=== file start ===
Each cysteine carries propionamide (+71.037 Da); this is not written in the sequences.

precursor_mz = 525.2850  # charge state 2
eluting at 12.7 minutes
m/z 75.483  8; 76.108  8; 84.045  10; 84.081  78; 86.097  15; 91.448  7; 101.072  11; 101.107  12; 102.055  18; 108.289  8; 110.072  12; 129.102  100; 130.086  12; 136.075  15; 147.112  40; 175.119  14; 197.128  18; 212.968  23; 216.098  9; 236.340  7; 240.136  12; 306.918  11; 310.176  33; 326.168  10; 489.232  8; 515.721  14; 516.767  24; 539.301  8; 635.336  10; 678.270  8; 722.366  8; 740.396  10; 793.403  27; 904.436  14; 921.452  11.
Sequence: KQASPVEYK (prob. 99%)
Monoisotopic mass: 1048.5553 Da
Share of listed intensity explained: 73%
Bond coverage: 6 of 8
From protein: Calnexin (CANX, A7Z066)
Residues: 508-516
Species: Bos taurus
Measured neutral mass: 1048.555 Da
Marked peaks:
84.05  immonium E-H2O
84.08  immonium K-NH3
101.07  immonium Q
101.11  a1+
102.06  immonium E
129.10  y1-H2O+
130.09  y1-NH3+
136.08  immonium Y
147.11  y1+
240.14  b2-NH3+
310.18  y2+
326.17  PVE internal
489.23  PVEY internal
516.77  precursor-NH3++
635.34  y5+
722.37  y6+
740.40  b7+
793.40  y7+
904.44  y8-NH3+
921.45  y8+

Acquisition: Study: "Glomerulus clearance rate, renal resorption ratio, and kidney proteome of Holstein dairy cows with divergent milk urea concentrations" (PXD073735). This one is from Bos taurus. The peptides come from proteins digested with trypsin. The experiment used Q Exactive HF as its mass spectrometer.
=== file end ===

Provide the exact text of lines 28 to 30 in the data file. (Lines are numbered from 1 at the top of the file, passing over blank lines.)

635.34  y5+
722.37  y6+
740.40  b7+